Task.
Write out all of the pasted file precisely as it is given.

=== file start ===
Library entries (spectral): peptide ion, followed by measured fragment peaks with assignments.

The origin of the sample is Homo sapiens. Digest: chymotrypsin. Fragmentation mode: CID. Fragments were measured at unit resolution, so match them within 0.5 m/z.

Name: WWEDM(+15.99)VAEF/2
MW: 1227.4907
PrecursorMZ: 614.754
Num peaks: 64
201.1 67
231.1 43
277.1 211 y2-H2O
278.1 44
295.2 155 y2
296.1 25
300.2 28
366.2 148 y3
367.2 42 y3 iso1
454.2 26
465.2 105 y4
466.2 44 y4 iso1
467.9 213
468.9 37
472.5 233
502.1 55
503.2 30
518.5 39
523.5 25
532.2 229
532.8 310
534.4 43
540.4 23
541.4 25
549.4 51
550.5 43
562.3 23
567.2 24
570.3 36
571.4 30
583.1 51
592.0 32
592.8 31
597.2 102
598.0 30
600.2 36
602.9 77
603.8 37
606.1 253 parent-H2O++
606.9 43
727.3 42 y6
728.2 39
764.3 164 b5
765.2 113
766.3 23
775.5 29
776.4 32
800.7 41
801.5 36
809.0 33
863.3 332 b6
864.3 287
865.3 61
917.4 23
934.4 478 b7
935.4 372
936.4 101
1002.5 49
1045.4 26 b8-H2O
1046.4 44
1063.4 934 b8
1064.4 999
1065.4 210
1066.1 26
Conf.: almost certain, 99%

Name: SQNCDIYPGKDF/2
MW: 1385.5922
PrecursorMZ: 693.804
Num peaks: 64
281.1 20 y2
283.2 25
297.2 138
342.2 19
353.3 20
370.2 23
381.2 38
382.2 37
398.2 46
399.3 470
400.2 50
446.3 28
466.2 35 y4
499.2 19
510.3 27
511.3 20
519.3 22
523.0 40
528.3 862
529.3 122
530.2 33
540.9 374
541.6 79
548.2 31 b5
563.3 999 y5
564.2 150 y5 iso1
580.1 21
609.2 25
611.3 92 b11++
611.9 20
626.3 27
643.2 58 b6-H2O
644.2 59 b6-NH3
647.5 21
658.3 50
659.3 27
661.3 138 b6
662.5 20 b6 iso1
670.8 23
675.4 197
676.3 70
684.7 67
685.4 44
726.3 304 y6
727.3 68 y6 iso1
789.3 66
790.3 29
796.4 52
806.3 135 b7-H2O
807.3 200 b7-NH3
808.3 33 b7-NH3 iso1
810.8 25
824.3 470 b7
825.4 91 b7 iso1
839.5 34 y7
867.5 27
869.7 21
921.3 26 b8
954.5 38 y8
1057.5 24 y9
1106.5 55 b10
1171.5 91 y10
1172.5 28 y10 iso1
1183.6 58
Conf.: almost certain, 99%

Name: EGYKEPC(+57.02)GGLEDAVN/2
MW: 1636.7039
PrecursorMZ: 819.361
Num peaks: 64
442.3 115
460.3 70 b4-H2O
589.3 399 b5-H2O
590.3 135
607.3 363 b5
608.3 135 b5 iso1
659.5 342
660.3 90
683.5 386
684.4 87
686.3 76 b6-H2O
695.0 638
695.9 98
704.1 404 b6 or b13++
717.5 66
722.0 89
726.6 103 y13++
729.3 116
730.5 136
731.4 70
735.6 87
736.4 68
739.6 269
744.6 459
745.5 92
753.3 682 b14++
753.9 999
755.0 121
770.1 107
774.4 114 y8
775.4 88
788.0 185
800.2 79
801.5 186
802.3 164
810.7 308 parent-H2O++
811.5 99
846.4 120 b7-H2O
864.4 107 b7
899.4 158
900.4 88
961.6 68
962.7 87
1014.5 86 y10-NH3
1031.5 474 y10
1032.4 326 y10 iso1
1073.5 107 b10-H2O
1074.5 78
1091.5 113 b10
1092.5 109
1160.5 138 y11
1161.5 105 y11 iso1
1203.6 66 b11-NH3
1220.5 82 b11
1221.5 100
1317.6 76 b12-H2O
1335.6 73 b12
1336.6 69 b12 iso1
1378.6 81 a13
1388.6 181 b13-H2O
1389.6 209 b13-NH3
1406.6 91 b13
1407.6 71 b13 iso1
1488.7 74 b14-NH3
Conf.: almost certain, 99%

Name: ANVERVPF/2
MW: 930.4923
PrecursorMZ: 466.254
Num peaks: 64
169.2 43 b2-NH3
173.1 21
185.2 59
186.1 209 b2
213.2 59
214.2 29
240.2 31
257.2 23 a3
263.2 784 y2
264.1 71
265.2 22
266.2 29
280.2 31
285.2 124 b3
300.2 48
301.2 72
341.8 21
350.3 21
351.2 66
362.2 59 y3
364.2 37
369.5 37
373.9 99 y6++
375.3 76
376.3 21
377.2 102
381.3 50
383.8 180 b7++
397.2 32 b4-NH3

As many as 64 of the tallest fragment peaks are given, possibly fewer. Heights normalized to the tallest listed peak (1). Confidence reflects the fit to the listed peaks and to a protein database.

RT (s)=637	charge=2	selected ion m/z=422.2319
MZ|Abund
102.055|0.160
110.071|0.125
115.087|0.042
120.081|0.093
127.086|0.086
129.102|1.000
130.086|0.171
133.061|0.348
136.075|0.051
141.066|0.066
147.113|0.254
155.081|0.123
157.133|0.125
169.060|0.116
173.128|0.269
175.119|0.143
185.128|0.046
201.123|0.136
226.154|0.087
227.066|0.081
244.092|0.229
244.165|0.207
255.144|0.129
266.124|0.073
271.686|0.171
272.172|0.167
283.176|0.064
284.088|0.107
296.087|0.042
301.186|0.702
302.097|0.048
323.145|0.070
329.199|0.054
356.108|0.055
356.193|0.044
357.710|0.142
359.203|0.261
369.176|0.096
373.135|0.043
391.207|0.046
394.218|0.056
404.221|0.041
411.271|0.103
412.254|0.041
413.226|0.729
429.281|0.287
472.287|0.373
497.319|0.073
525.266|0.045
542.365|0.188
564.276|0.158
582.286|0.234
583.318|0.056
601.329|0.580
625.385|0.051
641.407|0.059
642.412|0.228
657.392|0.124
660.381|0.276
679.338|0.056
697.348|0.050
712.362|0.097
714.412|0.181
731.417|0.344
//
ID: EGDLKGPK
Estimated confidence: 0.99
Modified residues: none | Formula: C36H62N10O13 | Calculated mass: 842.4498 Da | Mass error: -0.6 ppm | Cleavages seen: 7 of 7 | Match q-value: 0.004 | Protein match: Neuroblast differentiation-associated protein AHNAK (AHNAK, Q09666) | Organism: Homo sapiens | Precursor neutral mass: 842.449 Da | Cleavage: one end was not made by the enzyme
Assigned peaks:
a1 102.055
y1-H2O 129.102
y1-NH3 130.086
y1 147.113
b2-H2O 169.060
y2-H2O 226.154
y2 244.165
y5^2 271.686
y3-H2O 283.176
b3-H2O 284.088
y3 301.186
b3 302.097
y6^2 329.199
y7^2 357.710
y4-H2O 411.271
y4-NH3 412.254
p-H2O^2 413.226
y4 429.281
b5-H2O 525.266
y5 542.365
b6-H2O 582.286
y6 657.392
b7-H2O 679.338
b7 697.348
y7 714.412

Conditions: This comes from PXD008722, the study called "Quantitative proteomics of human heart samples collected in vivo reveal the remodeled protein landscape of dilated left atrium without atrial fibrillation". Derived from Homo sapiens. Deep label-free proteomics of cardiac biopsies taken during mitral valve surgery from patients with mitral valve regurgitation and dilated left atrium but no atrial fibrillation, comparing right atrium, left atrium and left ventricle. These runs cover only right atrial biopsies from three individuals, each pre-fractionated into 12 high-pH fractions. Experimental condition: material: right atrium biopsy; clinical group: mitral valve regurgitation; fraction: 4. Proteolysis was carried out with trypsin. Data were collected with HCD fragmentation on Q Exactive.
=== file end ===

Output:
Library entries (spectral): peptide ion, followed by measured fragment peaks with assignments.

The origin of the sample is Homo sapiens. Digest: chymotrypsin. Fragmentation mode: CID. Fragments were measured at unit resolution, so match them within 0.5 m/z.

Name: WWEDM(+15.99)VAEF/2
MW: 1227.4907
PrecursorMZ: 614.754
Num peaks: 64
201.1 67
231.1 43
277.1 211 y2-H2O
278.1 44
295.2 155 y2
296.1 25
300.2 28
366.2 148 y3
367.2 42 y3 iso1
454.2 26
465.2 105 y4
466.2 44 y4 iso1
467.9 213
468.9 37
472.5 233
502.1 55
503.2 30
518.5 39
523.5 25
532.2 229
532.8 310
534.4 43
540.4 23
541.4 25
549.4 51
550.5 43
562.3 23
567.2 24
570.3 36
571.4 30
583.1 51
592.0 32
592.8 31
597.2 102
598.0 30
600.2 36
602.9 77
603.8 37
606.1 253 parent-H2O++
606.9 43
727.3 42 y6
728.2 39
764.3 164 b5
765.2 113
766.3 23
775.5 29
776.4 32
800.7 41
801.5 36
809.0 33
863.3 332 b6
864.3 287
865.3 61
917.4 23
934.4 478 b7
935.4 372
936.4 101
1002.5 49
1045.4 26 b8-H2O
1046.4 44
1063.4 934 b8
1064.4 999
1065.4 210
1066.1 26
Conf.: almost certain, 99%

Name: SQNCDIYPGKDF/2
MW: 1385.5922
PrecursorMZ: 693.804
Num peaks: 64
281.1 20 y2
283.2 25
297.2 138
342.2 19
353.3 20
370.2 23
381.2 38
382.2 37
398.2 46
399.3 470
400.2 50
446.3 28
466.2 35 y4
499.2 19
510.3 27
511.3 20
519.3 22
523.0 40
528.3 862
529.3 122
530.2 33
540.9 374
541.6 79
548.2 31 b5
563.3 999 y5
564.2 150 y5 iso1
580.1 21
609.2 25
611.3 92 b11++
611.9 20
626.3 27
643.2 58 b6-H2O
644.2 59 b6-NH3
647.5 21
658.3 50
659.3 27
661.3 138 b6
662.5 20 b6 iso1
670.8 23
675.4 197
676.3 70
684.7 67
685.4 44
726.3 304 y6
727.3 68 y6 iso1
789.3 66
790.3 29
796.4 52
806.3 135 b7-H2O
807.3 200 b7-NH3
808.3 33 b7-NH3 iso1
810.8 25
824.3 470 b7
825.4 91 b7 iso1
839.5 34 y7
867.5 27
869.7 21
921.3 26 b8
954.5 38 y8
1057.5 24 y9
1106.5 55 b10
1171.5 91 y10
1172.5 28 y10 iso1
1183.6 58
Conf.: almost certain, 99%

Name: EGYKEPC(+57.02)GGLEDAVN/2
MW: 1636.7039
PrecursorMZ: 819.361
Num peaks: 64
442.3 115
460.3 70 b4-H2O
589.3 399 b5-H2O
590.3 135
607.3 363 b5
608.3 135 b5 iso1
659.5 342
660.3 90
683.5 386
684.4 87
686.3 76 b6-H2O
695.0 638
695.9 98
704.1 404 b6 or b13++
717.5 66
722.0 89
726.6 103 y13++
729.3 116
730.5 136
731.4 70
735.6 87
736.4 68
739.6 269
744.6 459
745.5 92
753.3 682 b14++
753.9 999
755.0 121
770.1 107
774.4 114 y8
775.4 88
788.0 185
800.2 79
801.5 186
802.3 164
810.7 308 parent-H2O++
811.5 99
846.4 120 b7-H2O
864.4 107 b7
899.4 158
900.4 88
961.6 68
962.7 87
1014.5 86 y10-NH3
1031.5 474 y10
1032.4 326 y10 iso1
1073.5 107 b10-H2O
1074.5 78
1091.5 113 b10
1092.5 109
1160.5 138 y11
1161.5 105 y11 iso1
1203.6 66 b11-NH3
1220.5 82 b11
1221.5 100
1317.6 76 b12-H2O
1335.6 73 b12
1336.6 69 b12 iso1
1378.6 81 a13
1388.6 181 b13-H2O
1389.6 209 b13-NH3
1406.6 91 b13
1407.6 71 b13 iso1
1488.7 74 b14-NH3
Conf.: almost certain, 99%

Name: ANVERVPF/2
MW: 930.4923
PrecursorMZ: 466.254
Num peaks: 64
169.2 43 b2-NH3
173.1 21
185.2 59
186.1 209 b2
213.2 59
214.2 29
240.2 31
257.2 23 a3
263.2 784 y2
264.1 71
265.2 22
266.2 29
280.2 31
285.2 124 b3
300.2 48
301.2 72
341.8 21
350.3 21
351.2 66
362.2 59 y3
364.2 37
369.5 37
373.9 99 y6++
375.3 76
376.3 21
377.2 102
381.3 50
383.8 180 b7++
397.2 32 b4-NH3

As many as 64 of the tallest fragment peaks are given, possibly fewer. Heights normalized to the tallest listed peak (1). Confidence reflects the fit to the listed peaks and to a protein database.

RT (s)=637	charge=2	selected ion m/z=422.2319
MZ|Abund
102.055|0.160
110.071|0.125
115.087|0.042
120.081|0.093
127.086|0.086
129.102|1.000
130.086|0.171
133.061|0.348
136.075|0.051
141.066|0.066
147.113|0.254
155.081|0.123
157.133|0.125
169.060|0.116
173.128|0.269
175.119|0.143
185.128|0.046
201.123|0.136
226.154|0.087
227.066|0.081
244.092|0.229
244.165|0.207
255.144|0.129
266.124|0.073
271.686|0.171
272.172|0.167
283.176|0.064
284.088|0.107
296.087|0.042
301.186|0.702
302.097|0.048
323.145|0.070
329.199|0.054
356.108|0.055
356.193|0.044
357.710|0.142
359.203|0.261
369.176|0.096
373.135|0.043
391.207|0.046
394.218|0.056
404.221|0.041
411.271|0.103
412.254|0.041
413.226|0.729
429.281|0.287
472.287|0.373
497.319|0.073
525.266|0.045
542.365|0.188
564.276|0.158
582.286|0.234
583.318|0.056
601.329|0.580
625.385|0.051
641.407|0.059
642.412|0.228
657.392|0.124
660.381|0.276
679.338|0.056
697.348|0.050
712.362|0.097
714.412|0.181
731.417|0.344
//
ID: EGDLKGPK
Estimated confidence: 0.99
Modified residues: none | Formula: C36H62N10O13 | Calculated mass: 842.4498 Da | Mass error: -0.6 ppm | Cleavages seen: 7 of 7 | Match q-value: 0.004 | Protein match: Neuroblast differentiation-associated protein AHNAK (AHNAK, Q09666) | Organism: Homo sapiens | Precursor neutral mass: 842.449 Da | Cleavage: one end was not made by the enzyme
Assigned peaks:
a1 102.055
y1-H2O 129.102
y1-NH3 130.086
y1 147.113
b2-H2O 169.060
y2-H2O 226.154
y2 244.165
y5^2 271.686
y3-H2O 283.176
b3-H2O 284.088
y3 301.186
b3 302.097
y6^2 329.199
y7^2 357.710
y4-H2O 411.271
y4-NH3 412.254
p-H2O^2 413.226
y4 429.281
b5-H2O 525.266
y5 542.365
b6-H2O 582.286
y6 657.392
b7-H2O 679.338
b7 697.348
y7 714.412

Conditions: This comes from PXD008722, the study called "Quantitative proteomics of human heart samples collected in vivo reveal the remodeled protein landscape of dilated left atrium without atrial fibrillation". Derived from Homo sapiens. Deep label-free proteomics of cardiac biopsies taken during mitral valve surgery from patients with mitral valve regurgitation and dilated left atrium but no atrial fibrillation, comparing right atrium, left atrium and left ventricle. These runs cover only right atrial biopsies from three individuals, each pre-fractionated into 12 high-pH fractions. Experimental condition: material: right atrium biopsy; clinical group: mitral valve regurgitation; fraction: 4. Proteolysis was carried out with trypsin. Data were collected with HCD fragmentation on Q Exactive.